Switchfoot “are one”. But they are really just five dudes, not one.
Typically, aggregates of Fs are not themselves Fs. A collection of cats is not itself a cat… an aggregation of persons is not a person. (p. 7, emphasis added)
Still, she thinks this needn’t preclude three gods from themselves being a god. Some sorts of things, it seems, can have other things of that same sort for parts, such as a Sierpinski Triangle. (p. 10) Maybe, then, gods are more like triangles like cats, in that groups of god can be (temporal) parts of a god. At least, we can’t rule out that this is possible.
How many temporal parts does God, on this theory have? There’s no reason to think it is exactly three. Why not a part at each second of time? Why not a part lasting, e.g. for the year 412 CE? How many temporal parts, each of which is a god, are we talking about? Evidently, more than billions, not merely three. But, Baber, says, not all of these part will count as persons of the Trinity.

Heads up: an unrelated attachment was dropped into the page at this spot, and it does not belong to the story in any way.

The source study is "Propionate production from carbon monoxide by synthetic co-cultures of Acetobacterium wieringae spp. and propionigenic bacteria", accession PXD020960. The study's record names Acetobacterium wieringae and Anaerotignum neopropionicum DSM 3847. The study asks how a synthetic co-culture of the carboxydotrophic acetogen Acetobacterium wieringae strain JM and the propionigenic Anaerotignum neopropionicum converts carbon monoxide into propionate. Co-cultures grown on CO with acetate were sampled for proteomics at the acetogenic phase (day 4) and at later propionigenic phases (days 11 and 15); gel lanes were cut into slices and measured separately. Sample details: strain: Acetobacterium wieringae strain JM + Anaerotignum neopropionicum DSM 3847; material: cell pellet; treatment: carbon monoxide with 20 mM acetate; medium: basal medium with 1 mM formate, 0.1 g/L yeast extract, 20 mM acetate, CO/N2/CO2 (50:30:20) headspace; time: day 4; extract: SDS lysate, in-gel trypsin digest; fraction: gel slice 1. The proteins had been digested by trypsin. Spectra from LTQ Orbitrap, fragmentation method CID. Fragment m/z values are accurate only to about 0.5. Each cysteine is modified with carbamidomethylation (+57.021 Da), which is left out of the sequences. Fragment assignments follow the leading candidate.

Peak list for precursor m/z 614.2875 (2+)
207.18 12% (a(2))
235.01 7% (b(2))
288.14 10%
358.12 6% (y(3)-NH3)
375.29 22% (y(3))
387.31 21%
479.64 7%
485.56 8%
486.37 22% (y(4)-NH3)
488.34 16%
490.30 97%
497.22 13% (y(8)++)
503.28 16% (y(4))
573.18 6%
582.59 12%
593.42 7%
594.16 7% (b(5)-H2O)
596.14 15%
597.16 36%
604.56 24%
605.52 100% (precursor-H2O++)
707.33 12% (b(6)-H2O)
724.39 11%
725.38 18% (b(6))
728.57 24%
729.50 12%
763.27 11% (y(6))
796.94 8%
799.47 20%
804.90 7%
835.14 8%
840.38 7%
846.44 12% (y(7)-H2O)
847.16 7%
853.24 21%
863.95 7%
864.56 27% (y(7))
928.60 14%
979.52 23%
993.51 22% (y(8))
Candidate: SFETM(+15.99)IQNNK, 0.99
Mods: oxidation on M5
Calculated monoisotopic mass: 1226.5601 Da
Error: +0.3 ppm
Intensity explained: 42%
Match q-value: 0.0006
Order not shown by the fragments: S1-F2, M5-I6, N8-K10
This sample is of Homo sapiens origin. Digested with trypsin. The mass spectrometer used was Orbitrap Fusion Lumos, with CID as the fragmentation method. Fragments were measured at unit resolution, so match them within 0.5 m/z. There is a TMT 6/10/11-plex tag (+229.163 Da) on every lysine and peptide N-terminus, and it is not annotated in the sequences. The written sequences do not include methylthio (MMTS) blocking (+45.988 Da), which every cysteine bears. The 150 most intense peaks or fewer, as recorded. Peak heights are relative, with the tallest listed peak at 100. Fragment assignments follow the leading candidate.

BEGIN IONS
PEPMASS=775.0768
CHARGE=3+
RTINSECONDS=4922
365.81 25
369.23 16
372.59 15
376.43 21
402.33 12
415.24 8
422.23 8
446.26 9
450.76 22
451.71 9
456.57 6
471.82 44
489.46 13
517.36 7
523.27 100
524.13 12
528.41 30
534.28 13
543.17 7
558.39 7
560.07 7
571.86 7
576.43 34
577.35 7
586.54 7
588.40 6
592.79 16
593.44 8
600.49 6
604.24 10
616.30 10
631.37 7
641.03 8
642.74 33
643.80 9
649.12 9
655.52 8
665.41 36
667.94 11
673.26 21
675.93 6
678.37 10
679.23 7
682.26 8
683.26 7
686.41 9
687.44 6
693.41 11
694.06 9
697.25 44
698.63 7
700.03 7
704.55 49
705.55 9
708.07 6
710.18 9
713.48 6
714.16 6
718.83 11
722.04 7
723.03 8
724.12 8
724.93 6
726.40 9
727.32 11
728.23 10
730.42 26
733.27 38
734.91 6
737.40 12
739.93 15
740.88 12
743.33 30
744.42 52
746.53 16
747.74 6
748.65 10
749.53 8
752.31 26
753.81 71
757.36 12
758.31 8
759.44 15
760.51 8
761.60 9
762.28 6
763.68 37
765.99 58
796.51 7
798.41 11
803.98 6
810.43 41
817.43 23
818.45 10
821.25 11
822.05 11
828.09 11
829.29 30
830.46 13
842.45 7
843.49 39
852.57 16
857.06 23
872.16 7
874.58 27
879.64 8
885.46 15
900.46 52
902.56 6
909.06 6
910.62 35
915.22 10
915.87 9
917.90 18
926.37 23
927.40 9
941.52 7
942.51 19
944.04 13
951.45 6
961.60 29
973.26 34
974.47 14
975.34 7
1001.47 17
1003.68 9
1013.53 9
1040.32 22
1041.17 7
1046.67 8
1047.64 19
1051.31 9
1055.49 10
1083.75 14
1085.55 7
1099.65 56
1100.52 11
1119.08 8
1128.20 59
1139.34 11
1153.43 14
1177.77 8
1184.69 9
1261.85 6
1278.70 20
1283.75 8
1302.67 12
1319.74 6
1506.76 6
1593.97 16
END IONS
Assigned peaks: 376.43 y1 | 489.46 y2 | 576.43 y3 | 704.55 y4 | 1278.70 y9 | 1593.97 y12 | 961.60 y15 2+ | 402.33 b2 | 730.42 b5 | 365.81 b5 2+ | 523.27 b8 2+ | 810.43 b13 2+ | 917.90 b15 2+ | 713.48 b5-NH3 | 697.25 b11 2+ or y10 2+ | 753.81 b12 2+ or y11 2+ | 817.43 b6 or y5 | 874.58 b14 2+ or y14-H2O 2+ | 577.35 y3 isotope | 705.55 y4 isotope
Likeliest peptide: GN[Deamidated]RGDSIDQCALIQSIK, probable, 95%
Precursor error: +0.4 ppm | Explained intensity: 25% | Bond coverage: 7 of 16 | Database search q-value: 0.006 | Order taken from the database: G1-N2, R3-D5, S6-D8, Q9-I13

…at any given time, we count Gods by occurrent stages [i.e. by how many God-stages exist at that time]. And there is no reason why some individuals that figure in [God's] history should not count as Persons while others do not. (p. 8)
Thus, she concludes that her fourth requirement has been met – that the Trinity, the threesome of divine Persons “is God”. (pp. 8, 2) She concludes that the “Sabellian” theory we’ve outlined in this series is “a minimally decent doctrine of the Trinity.” (p.11)
Next time: theological objections.